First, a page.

From left, Vice President Joe Biden, Rep. Bobby Scott, D-Va., and Health and Human Services Secretary Kathleen Sebelius hold a gun safety discussion on Jan. 25 at Virginia Commonwealth University in Richmond, Va. NASW has been active in recent White House efforts to reduce gun violence, including meeting with Biden’s task force to study the issue and signing support for the Assualt Weapons Ban of 2013. AP Photo
NASW has been active in White House efforts to reduce gun violence in the wake of the Sandy Hook Elementary School shootings that took place in December in Newtown, Conn.
NASW CEO Elizabeth J. Clark participated in a White House meeting with mental health groups, where she met with Vice President Joe Biden’s task force to study gun violence, including Secretary of the Department of Health and Human Services Kathleen Sebelius and Attorney General Eric Holder.
NASW also participated in two conference calls — one with Sebelius and the other with the WhitHouse after President Barack Obama announced on Jan. 16 his proposals to reduce gun violence.
Among the president’s goals are passing a bill requiring universal background checks for anyone trying to purchase guns; finalizing mental health parity regulation; and launching a national dialogue on mental health, led by Sebelius and U.S. Secretary of Education Arne Duncan.
Clark sent a letter to the president on behalf of the association on Jan. 7. The letter expressed condolences to the Newtown community and stressed the need for greater access to mental health services.
“We have learned from these increasing incidents of deadly violence that mental health prevention and treatment for those that need it most would have been the best investment possible,” Clark stated in the letter. She said the nation needs to treat mental health in the same manner that it treats physical health, and develop a workforce capable of responding to the increased need.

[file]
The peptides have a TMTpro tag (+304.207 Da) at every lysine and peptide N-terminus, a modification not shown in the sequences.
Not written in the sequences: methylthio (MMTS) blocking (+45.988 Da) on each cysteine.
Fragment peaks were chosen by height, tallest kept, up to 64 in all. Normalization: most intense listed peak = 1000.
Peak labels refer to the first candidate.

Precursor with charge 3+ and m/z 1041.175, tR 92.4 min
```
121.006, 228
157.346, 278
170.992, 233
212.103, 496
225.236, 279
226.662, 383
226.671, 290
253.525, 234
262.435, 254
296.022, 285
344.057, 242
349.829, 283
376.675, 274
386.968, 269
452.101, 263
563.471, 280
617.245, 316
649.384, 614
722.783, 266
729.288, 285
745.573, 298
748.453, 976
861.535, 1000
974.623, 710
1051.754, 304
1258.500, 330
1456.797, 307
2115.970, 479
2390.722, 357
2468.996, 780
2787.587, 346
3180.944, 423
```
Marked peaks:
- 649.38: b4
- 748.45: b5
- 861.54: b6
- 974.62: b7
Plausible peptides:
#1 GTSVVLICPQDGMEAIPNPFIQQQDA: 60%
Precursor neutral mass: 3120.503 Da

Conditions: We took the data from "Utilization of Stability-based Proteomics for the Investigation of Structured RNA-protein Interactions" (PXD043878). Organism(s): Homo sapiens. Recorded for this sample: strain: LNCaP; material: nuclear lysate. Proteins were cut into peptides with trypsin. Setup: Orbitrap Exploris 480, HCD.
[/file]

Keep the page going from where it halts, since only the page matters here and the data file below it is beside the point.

NASW signed its support for two pieces of legislation to prevent further gun-related tragedies. The first, the Assault Weapons Ban of 2013, was introduced by U.S. Sen. Dianne Feinstein, D-Calif., on Jan. 24. It seeks to ban military-style assault weapons and high-capacity ammunition feeding devices capable of holding more than 10 rounds.
“I believe this bill is a big step toward ending the mass shootings that have devastated families across the country — from Newtown to Aurora, from Tucson to Virginia Tech, from Columbine to Oak Creek,” Feinstein said at a press conference. “It’s time for Americans to stand up and tell the gun manufacturers that the lives of our children are more important than their profits and get these dangerous weapons out of our schools, our workplaces, our malls and our theaters. It’s time to take action, and we’ll get it done, not matter how long it takes.”
In NASW’s letter of support, Clark states that stricter regulations will allow for a safer America, but she encourages Congress to identify opportunities for investing in greater access to mental health services.
NASW is also backing the Student Support Act (H.R. 320), which is sponsored by U.S. Rep. Barbara Lee, D-Calif., chairwoman of the Congressional Social Work Caucus.
The bill aims to improve student access to mental health services and would provide grants to states to hire school social workers, school psychologists and school counselors to help reduce the student-to-provider ratio in elementary and secondary schools. NASW’s recommended ratio of one school social worker per 250 students is included in the legislation.
NASW, as a member of the Mental Health Liaison Group, signed a Jan. 14 letter sent to Biden. It urged addressing seven issues to prevent violence and improve access to effective mental health care.
The issues include improving prevention and early identification and intervention in mental health care; mental health and violence-prevention education; school-based mental health services; increasing the qualified mental health workforce; and fully implementing key provisions of the Affordable Care Act, including mental health and addictions parity requirements.
NASW also signed a Jan. 18 letter by the MHLG sent to the U.S. House Labor/Health and Human Services Appropriations Subcommittee. It asks the subcommittee to seek a minimum of $1.1 billion in total FY 2013 funding for mental health programs and $2.38 billion for substance-use disorder programs under the jurisdiction of the Substance Abuse and Mental Health Services Administration.
The letter cites a SAMHSA report stating that nearly one half of individuals with severe mental illness do not receive any sort of mental health treatment. In addition, 21.6 million people aged 12 and older need treatment for drug and alcohol use and 8 million adults have a substance use disorder with a co-occurring mental illness.
For the latest updates, visit the NASW advocacy blog.